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Keirin School: Inside the strict and secret world of bicycle racing in Japan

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Mt. Fuji is seen in the background as keirin students run up a hill
Riders must complete strict and intensive studies before graduating as approved professionals

They bow as they walk their bikes onto the track and they do so again as they slot them into the start gates.

They have no coach, no mechanic, no team. They have assembled their bikes single-handedly. Some say a prayer, others throw salt over their chains as a blessing before the race begins.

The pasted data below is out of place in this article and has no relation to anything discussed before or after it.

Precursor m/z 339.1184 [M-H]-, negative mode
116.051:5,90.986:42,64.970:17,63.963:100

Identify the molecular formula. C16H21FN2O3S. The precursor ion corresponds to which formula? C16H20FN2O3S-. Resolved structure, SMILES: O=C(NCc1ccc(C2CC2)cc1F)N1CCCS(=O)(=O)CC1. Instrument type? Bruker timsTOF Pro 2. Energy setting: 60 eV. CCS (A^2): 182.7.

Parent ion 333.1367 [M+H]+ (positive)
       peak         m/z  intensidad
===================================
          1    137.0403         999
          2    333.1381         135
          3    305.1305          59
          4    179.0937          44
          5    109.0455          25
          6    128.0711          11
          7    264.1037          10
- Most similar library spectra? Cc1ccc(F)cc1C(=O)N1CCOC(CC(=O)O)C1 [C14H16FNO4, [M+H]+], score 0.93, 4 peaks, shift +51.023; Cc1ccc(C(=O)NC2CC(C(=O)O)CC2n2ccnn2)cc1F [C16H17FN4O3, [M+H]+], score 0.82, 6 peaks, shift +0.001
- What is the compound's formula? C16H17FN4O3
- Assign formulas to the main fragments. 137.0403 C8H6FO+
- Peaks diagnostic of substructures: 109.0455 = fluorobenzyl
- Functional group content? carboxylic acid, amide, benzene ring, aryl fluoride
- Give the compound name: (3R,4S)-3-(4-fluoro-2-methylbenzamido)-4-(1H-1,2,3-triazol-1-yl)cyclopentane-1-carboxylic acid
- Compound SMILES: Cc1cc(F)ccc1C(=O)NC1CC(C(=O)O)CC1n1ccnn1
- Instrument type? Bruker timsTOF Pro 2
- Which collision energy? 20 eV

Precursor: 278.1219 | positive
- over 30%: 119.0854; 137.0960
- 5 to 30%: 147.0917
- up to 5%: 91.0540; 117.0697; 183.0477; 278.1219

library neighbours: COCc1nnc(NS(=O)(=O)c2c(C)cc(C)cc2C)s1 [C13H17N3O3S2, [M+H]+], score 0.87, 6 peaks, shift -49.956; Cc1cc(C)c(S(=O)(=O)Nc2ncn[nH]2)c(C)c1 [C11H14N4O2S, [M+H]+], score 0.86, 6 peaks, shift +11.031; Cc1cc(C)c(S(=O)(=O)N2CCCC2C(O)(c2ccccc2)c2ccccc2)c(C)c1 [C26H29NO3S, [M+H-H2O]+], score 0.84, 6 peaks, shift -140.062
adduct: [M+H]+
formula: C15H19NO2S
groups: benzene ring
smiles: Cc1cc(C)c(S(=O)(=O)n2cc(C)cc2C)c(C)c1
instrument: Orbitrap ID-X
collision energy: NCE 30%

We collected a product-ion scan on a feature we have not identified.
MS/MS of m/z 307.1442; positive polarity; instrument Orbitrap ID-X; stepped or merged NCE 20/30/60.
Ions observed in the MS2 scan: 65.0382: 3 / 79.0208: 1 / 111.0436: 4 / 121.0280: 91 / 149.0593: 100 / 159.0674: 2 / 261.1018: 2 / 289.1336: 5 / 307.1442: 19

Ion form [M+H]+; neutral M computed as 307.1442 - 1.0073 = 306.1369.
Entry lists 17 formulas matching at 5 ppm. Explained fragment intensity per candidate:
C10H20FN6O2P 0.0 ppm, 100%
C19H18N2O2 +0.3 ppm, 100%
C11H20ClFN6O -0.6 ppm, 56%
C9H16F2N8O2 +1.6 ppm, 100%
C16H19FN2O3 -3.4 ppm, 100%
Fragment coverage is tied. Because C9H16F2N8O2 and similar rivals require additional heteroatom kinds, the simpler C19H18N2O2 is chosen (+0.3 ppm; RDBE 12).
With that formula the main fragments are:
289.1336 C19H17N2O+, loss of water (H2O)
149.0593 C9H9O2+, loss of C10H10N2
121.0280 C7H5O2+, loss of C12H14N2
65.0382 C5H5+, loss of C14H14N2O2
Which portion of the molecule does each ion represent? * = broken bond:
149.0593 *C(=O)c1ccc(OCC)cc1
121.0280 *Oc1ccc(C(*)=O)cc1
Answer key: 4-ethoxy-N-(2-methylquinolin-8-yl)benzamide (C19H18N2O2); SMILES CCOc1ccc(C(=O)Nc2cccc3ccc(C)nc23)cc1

Each of them is wearing a different brightly coloured jersey with matching helmet. They had not long ago arrived in suits, as tradition dictates.

Keirin racing is about respect, integrity and dedication. In Japan, it’s a serious business.

Fans of track cycling will know keirin as the event that has seen Sir Chris Hoy, Jason Kenny and Victoria Pendleton take their place on the top step of the Olympic podium.

Those who watch only when the Games roll around every four years may remember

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